People I see keep asking me about exit polls, so just so you know there probably aren’t any – or at least, none giving an early heads up of the result; the BBC or Sky may well have done some normal polling just to add colour to their coverage.

I haven’t asked round the pollsters, but I’m fairly certain no one will do it. It would be illegal to publish any exit poll of the European elections until after 9pm on Sunday night (in 2004 the police even investigated Populus for publishing eve-of-poll figures from the three all-postal regions prior to the election, since they were effectively an exit poll).

However, since the votes are being counted earlier than that in most regions enabling the actual results to be reported shortly after 9pm, it would be rather a waste of money to pay for an exit poll that will only pre-empt the results by a couple of minutes.

While one could conduct and report an exit poll of the local election results, we’ve never seen exit polls for local elections in the past, so I doubt we’ll see them now.

So, anyone looking for exit polls, I’m afraid there won’t be any (though do check the comments below this, since following me summing up the final polls, and there being an extra final poll, I expect the first comment will end up being from a pollster saying “actually we’re doing one!”)

317 Responses to “Looking for exit polls?”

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  1. @ Graham

    Labour probably got that swing back to them because the economy was doing well and the conservatives were stillpulling themselves together, Labour had done alot of good then.
    Now the situation is completly different, Labour is doing little to nothing right, Brown has his cabinet crumbling apart, backstabberss in the poarty, Labour’s support is collapsing, their govt. is clearly exhausted and dieing. It would take a hell of alot more to make any large swing to labour like in 2004.

  2. Surely the so-called swing-back between 2004 and 2005 simply reflects that many people would have voted against the government in 2004 as a “safe” protest while reverting to Labour at the general election. I don’t think that local election results provide very much information at all on GE voting patterns. Since 1997, Labour have been losing ground in local elections while winning two further GEs. There used to be an old adage about voting Tory locally to encourage efficient local services, but Labour nationally to maintain social spending.

    Despite all the talk by parties about “real votes” telling the true pictiure, I think that opinion poll questions about voting intention at a GE are much more valuable as a predictor for the next GE than local election votes, and would still be predicting a comfortable victory for David Cameron despite the fall in the local election.projections. Of ourse, that’s this week! Right now, a day is a long time in politics!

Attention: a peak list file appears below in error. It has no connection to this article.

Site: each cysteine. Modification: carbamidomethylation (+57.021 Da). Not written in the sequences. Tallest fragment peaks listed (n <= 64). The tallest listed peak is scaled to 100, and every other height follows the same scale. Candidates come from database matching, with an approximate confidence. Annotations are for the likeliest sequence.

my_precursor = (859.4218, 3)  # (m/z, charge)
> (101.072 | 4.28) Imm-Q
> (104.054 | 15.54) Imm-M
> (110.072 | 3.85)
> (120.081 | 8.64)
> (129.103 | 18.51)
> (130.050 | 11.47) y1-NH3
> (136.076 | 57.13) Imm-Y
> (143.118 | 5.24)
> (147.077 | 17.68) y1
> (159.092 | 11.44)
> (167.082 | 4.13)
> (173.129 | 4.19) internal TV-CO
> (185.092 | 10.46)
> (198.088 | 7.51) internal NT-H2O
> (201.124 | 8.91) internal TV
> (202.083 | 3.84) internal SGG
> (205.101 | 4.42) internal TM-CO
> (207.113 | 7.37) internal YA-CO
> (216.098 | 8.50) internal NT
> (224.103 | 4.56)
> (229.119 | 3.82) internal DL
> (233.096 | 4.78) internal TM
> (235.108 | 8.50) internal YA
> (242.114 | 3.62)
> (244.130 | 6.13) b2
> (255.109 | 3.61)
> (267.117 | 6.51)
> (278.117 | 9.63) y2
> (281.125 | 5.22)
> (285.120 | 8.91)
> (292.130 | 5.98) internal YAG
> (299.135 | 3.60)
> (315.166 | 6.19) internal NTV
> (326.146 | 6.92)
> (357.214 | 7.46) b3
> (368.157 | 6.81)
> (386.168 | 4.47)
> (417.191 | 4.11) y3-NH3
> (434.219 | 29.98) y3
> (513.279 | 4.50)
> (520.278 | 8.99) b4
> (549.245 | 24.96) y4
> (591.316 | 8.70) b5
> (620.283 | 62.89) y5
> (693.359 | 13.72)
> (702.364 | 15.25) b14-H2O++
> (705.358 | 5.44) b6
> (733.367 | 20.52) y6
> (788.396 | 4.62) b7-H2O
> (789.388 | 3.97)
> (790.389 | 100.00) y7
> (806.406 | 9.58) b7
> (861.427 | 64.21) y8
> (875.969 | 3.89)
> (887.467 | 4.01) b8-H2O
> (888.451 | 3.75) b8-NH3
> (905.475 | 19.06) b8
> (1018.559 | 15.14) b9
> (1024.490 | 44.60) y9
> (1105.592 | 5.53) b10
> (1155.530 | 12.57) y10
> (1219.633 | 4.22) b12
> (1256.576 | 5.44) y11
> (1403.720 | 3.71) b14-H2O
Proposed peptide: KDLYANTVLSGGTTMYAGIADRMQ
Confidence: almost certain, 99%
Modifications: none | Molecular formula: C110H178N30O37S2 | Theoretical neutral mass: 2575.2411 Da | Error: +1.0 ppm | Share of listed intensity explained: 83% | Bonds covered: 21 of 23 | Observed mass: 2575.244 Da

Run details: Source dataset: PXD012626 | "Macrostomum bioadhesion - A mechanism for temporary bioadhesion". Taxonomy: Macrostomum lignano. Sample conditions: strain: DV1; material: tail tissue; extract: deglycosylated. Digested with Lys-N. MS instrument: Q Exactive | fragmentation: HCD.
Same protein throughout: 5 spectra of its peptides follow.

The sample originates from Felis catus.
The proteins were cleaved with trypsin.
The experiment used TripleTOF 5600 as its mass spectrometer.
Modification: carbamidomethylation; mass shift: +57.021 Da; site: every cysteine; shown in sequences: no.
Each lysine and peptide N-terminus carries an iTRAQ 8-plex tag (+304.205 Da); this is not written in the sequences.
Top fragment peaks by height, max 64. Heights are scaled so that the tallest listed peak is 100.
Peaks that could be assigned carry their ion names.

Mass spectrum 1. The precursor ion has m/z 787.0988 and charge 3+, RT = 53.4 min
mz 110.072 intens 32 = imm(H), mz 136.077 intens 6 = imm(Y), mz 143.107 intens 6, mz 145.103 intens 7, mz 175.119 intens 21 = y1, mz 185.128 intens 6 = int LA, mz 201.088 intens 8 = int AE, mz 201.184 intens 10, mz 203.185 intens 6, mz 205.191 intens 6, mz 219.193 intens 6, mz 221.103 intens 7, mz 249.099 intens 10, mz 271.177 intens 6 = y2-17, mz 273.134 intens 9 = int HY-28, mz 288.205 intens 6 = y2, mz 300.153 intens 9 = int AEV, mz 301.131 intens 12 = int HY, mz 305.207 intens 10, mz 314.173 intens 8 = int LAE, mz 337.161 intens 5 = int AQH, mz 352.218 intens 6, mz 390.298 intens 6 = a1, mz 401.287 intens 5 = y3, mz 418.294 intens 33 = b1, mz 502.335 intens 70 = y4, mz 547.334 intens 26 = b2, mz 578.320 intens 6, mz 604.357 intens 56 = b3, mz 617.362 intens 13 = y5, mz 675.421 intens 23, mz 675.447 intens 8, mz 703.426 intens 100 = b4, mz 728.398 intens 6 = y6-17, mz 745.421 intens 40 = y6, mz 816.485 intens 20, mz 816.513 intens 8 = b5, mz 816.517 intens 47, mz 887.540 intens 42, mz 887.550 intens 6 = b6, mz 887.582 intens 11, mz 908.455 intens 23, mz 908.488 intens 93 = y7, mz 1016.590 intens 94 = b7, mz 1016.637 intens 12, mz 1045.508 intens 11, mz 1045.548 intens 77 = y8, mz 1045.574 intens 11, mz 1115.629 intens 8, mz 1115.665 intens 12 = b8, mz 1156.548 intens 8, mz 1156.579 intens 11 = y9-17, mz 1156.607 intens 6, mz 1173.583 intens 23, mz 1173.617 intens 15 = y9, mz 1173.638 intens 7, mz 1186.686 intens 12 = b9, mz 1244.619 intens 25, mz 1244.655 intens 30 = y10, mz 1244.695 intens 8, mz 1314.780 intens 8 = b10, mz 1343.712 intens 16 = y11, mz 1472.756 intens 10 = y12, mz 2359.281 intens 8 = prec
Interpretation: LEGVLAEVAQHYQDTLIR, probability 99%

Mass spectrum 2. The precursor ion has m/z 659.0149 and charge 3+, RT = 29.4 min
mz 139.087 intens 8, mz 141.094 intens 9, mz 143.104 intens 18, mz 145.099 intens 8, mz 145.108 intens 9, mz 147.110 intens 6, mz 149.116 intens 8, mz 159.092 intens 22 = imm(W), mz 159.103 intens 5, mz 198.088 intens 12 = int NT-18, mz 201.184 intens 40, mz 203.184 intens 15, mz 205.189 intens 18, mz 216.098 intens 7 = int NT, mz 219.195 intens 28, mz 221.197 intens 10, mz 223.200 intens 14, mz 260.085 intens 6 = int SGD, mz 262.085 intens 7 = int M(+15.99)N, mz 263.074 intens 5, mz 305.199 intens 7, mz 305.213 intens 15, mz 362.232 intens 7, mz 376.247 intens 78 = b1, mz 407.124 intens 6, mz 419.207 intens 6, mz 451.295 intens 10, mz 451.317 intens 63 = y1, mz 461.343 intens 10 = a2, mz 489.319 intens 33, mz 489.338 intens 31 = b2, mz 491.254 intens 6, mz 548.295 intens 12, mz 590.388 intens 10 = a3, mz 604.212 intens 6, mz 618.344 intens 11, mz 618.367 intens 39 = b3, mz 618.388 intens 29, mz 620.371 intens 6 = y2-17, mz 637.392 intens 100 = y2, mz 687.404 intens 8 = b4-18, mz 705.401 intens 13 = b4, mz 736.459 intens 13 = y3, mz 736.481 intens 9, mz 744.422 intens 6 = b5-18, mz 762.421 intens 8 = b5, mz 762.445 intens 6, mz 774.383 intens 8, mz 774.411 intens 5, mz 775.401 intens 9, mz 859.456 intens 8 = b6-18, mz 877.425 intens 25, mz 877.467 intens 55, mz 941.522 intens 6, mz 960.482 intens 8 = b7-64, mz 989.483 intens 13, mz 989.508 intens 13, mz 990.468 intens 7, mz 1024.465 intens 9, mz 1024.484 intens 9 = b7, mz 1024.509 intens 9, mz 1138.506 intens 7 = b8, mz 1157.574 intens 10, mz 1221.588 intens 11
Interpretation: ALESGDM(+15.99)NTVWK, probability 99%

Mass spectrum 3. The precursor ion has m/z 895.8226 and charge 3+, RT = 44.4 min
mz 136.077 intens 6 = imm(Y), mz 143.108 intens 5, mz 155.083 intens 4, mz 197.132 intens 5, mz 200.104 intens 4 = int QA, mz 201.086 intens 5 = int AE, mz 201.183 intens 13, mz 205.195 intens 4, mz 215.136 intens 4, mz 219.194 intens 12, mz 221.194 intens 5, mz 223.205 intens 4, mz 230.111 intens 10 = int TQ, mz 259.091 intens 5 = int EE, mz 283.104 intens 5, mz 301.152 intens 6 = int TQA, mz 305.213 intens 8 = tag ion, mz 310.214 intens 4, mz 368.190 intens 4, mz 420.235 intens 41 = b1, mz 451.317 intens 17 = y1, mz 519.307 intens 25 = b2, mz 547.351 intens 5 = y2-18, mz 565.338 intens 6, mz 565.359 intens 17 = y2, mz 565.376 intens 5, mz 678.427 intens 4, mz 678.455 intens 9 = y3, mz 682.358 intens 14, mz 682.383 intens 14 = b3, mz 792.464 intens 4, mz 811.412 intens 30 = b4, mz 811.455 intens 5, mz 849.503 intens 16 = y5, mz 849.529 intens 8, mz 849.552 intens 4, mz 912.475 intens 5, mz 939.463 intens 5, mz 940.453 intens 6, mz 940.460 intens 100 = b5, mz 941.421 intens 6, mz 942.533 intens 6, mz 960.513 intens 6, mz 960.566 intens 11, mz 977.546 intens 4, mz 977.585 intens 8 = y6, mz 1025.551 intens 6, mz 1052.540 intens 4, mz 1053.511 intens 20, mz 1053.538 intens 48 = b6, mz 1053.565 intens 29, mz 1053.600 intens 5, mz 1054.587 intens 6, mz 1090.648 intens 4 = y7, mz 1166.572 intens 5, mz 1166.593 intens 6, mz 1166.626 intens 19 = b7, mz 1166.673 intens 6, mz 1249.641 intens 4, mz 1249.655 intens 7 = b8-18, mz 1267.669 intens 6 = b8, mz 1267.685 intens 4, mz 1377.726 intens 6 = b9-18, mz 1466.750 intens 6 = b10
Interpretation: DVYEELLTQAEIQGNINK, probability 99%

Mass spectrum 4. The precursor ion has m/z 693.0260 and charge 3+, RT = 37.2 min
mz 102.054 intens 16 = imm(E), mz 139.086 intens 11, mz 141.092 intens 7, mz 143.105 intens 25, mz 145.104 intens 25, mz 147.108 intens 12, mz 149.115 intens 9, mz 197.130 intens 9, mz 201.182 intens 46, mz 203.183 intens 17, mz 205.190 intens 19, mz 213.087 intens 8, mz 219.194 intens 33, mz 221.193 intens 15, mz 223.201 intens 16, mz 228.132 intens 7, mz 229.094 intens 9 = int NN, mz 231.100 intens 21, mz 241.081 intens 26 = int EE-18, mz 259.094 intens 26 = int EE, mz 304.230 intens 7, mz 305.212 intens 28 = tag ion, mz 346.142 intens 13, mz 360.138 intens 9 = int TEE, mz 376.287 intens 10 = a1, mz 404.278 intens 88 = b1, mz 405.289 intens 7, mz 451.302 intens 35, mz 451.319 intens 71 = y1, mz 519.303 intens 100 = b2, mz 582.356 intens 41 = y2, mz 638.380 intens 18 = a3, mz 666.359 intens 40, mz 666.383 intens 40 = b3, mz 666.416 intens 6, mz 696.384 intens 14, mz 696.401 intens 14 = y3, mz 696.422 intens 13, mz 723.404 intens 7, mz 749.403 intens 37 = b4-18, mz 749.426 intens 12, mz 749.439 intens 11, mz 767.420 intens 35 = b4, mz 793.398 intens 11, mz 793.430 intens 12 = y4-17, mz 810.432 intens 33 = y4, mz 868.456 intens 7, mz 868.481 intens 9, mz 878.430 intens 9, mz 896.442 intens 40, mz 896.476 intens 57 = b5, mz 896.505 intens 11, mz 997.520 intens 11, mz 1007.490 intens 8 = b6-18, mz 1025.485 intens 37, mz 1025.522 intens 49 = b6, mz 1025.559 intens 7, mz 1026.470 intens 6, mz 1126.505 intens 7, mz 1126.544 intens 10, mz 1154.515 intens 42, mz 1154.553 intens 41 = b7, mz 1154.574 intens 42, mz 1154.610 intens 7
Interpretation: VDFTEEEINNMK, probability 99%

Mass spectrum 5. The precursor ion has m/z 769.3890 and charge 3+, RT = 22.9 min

3. Whatever the real vote share turns out to be in the locals, the vote was before Purnell, Hoon, Flint, veteran boos at D-Day, etc etc and the cabinet lolshuffle. The vote is probably already out of date even if it did have value for projecting for a GE.

  4. Also if the Mandleson letters in the News of the World tomorrow turn out to be real, regardless of their date, its not going to help.

  5. Are the BBC’s projected national share amended to take into account the lack of elections in metropolitan districts.

    Labour’s core vote isnt in the shire counties, if the percentage of votes for labour was 22% in areas that they wouldnt expect to do well even when ahead in the polls then i would think that to be quite a good result for Labour.

    If on the other hand its 22% projected as if their was an election everywhere, or wighted to include people who would have voted Labour in the cities. Then it would look like a very bad night for labour.

    To see what I mean take the results map from the BBC
    And then take the map of seats at the 2005 general election:

    Look at how all the white areas on the 09 locals map corrolate with all the red areas on the 05 GE map.

  6. Leslie, I agree that locals give very little indication of how a future GE will go. A point given repeatedly by Mike Smithson over at PB is that the recent oppinion polls for Labour give an indication of the number of die hard Labour voters out their. Similar to how the tory polls in the mid 90’s showed exacly how many die hard tories their were.

    I think that local elections are also a good measure of how badly a wose case scenario for a party could be. I would therefore be very suprised if labour got less than 28% at the generel election, I would be equaly suprised if the Liberals got less than 28%.